“I will have a little more time until I figure what I’m going to do next,” she said during a candid phone interview with National Mortgage News.
Yet, her seemingly reluctant predisposition has more to do with her inclination to be a perfectionist who is putting final touches to future plans than with the wanderings of someone contemplating what to do with her free time.
Still will remain a member of the MBA board and very involved in its projects. For instance, along with “about 12 very passionate folks from very different backgrounds,” she is one of the founding members of the newly created Inclusion and Diversity Committee.
IDC will be launched later this month at the MBA’s annual convention in Washington and will report directly to the board, she said. In any given year the vice chairman of the MBA will also be the chairman of IDC.
“It will help the MBA help its members to build best practices and a value system that will help support a next generation of mortgage bankers that reflects the diversity of the marketplace.”
She is simultaneously working on several other projects including the Women’s Networking Association. To bring it to life Still is collaborating with peers, including Ann Hambly, the founder of 1st Service Solutions who in 2003 became the first woman to chair of the Commercial Board of the MBA.
“They asked me to help reset up the woman’s association,” she said. “We’re now putting the charter together. The objective is to enable new networking opportunities for high potential women in real estate finance.”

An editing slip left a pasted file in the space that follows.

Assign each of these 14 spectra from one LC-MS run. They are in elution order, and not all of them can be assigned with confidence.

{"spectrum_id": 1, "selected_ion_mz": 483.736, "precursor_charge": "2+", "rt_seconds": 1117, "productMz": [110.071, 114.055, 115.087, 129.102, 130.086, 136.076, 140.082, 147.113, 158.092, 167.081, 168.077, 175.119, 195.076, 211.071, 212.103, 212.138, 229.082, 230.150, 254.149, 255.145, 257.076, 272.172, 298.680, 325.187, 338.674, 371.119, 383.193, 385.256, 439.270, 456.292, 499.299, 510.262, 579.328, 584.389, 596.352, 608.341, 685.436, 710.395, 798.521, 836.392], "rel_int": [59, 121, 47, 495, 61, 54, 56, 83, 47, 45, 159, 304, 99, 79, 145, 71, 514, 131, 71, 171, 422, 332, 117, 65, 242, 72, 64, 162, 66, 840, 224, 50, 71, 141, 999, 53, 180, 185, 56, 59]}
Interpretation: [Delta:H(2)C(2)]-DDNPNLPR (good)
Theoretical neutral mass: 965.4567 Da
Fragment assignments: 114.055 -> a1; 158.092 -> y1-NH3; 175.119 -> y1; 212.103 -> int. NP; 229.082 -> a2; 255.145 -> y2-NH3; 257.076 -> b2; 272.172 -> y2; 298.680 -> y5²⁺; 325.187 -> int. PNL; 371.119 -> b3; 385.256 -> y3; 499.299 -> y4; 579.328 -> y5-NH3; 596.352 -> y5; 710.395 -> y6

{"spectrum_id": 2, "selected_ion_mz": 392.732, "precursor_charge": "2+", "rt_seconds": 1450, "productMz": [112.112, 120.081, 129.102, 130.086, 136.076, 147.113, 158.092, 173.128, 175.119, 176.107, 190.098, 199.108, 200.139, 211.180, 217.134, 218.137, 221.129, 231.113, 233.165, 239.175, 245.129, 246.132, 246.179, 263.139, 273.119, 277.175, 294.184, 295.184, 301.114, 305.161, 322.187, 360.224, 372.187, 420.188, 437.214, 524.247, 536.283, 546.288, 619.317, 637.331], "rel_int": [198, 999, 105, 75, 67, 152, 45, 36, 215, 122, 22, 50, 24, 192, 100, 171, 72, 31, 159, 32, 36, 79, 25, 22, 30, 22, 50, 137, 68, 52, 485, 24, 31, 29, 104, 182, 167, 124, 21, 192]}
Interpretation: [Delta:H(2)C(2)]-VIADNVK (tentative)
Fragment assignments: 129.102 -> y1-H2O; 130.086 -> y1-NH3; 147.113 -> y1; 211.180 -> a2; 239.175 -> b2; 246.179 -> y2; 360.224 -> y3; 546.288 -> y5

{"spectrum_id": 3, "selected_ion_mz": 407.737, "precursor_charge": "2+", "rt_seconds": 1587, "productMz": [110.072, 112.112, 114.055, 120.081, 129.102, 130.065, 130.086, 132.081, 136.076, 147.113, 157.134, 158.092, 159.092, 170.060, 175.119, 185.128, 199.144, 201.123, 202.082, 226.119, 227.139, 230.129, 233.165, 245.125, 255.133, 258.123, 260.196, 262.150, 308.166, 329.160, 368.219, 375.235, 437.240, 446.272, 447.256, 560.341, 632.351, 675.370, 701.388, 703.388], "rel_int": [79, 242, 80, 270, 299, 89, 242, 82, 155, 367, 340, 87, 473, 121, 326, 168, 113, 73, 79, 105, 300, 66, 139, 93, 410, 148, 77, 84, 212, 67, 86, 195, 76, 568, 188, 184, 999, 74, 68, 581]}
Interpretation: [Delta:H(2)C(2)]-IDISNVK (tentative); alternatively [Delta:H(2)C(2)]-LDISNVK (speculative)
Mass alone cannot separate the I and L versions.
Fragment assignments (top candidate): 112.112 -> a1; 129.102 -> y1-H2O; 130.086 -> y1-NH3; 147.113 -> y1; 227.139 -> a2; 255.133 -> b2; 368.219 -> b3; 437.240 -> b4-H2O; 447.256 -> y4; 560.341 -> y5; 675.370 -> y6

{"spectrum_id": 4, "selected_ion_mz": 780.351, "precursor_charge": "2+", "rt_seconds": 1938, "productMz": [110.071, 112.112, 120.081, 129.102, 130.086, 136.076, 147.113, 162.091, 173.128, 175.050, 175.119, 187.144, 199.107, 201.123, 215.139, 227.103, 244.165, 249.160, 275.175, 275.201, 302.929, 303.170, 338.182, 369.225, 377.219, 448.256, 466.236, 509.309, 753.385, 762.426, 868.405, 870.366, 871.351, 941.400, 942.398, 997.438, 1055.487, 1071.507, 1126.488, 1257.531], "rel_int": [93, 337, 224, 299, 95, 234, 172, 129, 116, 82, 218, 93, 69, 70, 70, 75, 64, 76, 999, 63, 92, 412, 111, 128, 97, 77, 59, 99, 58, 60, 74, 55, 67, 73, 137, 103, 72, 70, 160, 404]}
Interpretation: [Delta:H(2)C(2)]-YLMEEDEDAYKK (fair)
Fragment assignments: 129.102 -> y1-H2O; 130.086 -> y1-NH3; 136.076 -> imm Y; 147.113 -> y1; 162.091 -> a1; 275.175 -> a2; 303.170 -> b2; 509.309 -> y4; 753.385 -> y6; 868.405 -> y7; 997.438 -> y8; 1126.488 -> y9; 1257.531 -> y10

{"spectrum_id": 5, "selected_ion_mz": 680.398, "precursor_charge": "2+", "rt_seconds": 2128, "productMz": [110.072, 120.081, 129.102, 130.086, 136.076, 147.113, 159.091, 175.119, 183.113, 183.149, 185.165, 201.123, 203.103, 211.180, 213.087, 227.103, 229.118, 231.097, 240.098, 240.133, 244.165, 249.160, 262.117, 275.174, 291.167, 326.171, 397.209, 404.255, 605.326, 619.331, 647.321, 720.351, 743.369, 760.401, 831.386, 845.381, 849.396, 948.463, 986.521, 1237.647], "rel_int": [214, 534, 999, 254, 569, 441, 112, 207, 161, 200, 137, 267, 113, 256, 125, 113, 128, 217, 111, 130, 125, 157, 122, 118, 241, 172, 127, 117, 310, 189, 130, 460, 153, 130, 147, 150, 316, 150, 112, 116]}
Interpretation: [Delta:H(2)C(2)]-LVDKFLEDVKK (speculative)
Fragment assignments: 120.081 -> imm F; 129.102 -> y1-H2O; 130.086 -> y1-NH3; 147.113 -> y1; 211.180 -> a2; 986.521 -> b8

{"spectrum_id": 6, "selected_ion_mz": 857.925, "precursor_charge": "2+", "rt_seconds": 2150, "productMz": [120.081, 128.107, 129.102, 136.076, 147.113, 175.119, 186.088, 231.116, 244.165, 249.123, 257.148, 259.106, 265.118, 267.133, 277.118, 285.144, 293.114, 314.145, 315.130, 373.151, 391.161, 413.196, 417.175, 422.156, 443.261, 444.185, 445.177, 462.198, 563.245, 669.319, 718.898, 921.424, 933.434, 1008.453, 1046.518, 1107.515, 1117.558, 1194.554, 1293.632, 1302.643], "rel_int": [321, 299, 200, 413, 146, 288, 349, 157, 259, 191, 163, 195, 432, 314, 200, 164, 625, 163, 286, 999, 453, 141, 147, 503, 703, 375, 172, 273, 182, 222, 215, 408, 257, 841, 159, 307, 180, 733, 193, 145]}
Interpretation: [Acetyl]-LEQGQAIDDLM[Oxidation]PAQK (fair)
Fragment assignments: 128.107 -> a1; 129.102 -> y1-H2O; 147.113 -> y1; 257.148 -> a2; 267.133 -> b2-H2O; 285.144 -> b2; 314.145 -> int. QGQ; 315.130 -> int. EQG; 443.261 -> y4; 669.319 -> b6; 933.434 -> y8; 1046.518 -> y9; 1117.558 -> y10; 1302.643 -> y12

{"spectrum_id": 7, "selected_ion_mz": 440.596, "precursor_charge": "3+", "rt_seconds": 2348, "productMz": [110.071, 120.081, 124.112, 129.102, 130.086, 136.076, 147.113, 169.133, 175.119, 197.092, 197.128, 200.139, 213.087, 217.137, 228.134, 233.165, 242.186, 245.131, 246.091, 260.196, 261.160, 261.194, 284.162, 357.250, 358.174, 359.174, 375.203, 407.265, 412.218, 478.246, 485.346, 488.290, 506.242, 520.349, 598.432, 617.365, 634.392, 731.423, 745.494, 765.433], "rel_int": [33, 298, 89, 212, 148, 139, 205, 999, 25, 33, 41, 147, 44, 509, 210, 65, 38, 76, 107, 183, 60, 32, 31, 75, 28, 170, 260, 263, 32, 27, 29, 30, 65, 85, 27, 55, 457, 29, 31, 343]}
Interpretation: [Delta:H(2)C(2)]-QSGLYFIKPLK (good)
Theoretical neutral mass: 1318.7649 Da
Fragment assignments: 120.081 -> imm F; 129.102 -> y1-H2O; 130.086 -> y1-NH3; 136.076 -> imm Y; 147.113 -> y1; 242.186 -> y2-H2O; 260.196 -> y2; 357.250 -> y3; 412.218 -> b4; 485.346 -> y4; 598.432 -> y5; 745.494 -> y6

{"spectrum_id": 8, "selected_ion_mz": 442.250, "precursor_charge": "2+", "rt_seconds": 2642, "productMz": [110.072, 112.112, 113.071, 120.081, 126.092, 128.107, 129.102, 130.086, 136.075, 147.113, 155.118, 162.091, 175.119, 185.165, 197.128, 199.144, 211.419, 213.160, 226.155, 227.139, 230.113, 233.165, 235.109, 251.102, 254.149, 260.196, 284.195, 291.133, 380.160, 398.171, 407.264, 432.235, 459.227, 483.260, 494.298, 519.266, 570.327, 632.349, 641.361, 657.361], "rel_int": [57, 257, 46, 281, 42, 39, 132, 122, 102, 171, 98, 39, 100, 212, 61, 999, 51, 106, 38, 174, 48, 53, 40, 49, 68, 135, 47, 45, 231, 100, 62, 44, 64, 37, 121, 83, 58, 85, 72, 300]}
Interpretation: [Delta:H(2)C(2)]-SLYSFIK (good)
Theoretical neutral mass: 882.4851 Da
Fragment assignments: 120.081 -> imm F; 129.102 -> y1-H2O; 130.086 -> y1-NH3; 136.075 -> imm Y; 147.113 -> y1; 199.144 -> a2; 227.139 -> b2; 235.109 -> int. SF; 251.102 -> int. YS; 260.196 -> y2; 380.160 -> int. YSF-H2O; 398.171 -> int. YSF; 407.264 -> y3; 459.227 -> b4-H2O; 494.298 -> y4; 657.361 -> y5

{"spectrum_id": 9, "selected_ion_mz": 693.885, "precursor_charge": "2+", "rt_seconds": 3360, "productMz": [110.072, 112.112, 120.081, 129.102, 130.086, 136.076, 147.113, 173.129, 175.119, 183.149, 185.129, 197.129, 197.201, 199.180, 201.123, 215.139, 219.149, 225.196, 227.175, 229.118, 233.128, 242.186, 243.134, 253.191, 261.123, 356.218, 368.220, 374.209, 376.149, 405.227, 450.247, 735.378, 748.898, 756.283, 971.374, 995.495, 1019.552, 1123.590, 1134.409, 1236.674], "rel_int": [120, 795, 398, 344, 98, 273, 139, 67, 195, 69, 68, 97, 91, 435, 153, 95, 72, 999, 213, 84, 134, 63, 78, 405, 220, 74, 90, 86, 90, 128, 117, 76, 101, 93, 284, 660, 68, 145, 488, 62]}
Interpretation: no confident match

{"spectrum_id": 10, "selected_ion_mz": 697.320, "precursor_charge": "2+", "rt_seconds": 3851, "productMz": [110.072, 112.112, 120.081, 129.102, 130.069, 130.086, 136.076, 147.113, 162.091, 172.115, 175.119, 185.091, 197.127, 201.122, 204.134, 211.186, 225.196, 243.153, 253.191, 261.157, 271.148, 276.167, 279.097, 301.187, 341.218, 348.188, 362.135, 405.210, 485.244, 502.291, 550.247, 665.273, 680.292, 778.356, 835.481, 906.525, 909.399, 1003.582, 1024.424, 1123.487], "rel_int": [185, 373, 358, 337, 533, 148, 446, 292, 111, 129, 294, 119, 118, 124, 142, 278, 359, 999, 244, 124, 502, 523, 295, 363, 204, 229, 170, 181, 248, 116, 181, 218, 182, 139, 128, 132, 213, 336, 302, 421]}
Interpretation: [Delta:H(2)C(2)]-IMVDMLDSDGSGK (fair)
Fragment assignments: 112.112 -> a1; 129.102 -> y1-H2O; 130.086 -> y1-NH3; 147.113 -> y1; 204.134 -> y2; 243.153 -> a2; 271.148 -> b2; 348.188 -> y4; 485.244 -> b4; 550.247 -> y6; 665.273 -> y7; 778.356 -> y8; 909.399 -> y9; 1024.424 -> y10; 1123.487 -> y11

More time is needed to figure out everything, she noted, so it could take another five to six months before the association takes off.
“We are taking a very targeted approach, so we can truly make traction with value added activity that women would appreciate. Maybe we’ll wrap it around one of the MBA conventions, or maybe wrap it around other industry events where we can get together a small group of women who are really interested in how to develop their career.”
Still sees both the Inclusion and Diversity Committee and the women’s association as the best response to the new mortgage market realities.
“If you look at the future of housing in America,” she said, data suggest the echo boomers, the children of the baby boomers, are much more diverse than their parents. Housing growth will be driven at 30% by immigrant buyers, which is a diverse population, too, “so not only is it the right thing to do, but it is necessary to develop talent in the industry that reflects the mortgage customer base.”
Her objectives list does not end there.
As chairperson of the Opens Doors Foundation, a charitable organization founded by the MBA in 2011 to make mortgage payment grants to parents with critically ill or injured children, she said, “My job as a business person is to figure out how to build the infrastructure to take it nationally.”
Opens Doors was successfully tested in the D.C. area. The MBA donated $50,000 in seed money, committed to cover its administrative costs and launching of the first grant-making program, and has made additional contributions including donations from the MBA staff. To date it has raised over $270,000 and given mortgage grants to 35 families. Still is looking forward to seeing that number grow in the future.